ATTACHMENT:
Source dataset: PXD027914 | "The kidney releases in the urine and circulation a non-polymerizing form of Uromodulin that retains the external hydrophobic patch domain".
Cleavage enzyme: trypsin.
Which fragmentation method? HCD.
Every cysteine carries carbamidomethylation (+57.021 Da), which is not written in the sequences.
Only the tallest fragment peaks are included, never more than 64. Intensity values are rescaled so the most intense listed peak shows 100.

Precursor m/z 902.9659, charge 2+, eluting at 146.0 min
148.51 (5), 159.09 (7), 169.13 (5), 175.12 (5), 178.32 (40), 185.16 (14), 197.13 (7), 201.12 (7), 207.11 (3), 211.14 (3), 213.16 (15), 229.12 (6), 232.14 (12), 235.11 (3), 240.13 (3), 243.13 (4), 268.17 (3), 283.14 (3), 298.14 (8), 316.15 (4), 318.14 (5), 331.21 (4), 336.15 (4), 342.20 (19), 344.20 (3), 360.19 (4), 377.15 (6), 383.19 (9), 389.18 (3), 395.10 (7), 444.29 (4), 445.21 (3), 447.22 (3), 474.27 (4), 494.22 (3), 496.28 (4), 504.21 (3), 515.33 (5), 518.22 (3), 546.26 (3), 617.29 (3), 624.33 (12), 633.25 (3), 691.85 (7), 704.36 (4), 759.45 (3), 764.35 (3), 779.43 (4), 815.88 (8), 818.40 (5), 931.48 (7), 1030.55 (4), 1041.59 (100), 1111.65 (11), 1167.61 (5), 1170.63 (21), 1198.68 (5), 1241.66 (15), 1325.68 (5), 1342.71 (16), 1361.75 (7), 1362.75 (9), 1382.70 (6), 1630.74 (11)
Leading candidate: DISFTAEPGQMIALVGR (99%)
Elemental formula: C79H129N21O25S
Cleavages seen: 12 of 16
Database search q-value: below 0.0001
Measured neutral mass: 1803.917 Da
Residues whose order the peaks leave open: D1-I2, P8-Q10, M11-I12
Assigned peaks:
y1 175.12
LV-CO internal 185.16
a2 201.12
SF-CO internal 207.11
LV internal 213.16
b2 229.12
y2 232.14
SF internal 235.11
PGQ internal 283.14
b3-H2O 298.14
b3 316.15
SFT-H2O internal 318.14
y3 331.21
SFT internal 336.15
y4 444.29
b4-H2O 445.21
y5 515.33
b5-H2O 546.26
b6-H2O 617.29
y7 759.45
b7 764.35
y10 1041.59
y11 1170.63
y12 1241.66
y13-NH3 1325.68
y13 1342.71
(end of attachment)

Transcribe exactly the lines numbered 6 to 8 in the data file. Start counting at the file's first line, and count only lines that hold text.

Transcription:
Precursor m/z 902.9659, charge 2+, eluting at 146.0 min
148.51 (5), 159.09 (7), 169.13 (5), 175.12 (5), 178.32 (40), 185.16 (14), 197.13 (7), 201.12 (7), 207.11 (3), 211.14 (3), 213.16 (15), 229.12 (6), 232.14 (12), 235.11 (3), 240.13 (3), 243.13 (4), 268.17 (3), 283.14 (3), 298.14 (8), 316.15 (4), 318.14 (5), 331.21 (4), 336.15 (4), 342.20 (19), 344.20 (3), 360.19 (4), 377.15 (6), 383.19 (9), 389.18 (3), 395.10 (7), 444.29 (4), 445.21 (3), 447.22 (3), 474.27 (4), 494.22 (3), 496.28 (4), 504.21 (3), 515.33 (5), 518.22 (3), 546.26 (3), 617.29 (3), 624.33 (12), 633.25 (3), 691.85 (7), 704.36 (4), 759.45 (3), 764.35 (3), 779.43 (4), 815.88 (8), 818.40 (5), 931.48 (7), 1030.55 (4), 1041.59 (100), 1111.65 (11), 1167.61 (5), 1170.63 (21), 1198.68 (5), 1241.66 (15), 1325.68 (5), 1342.71 (16), 1361.75 (7), 1362.75 (9), 1382.70 (6), 1630.74 (11)
Leading candidate: DISFTAEPGQMIALVGR (99%)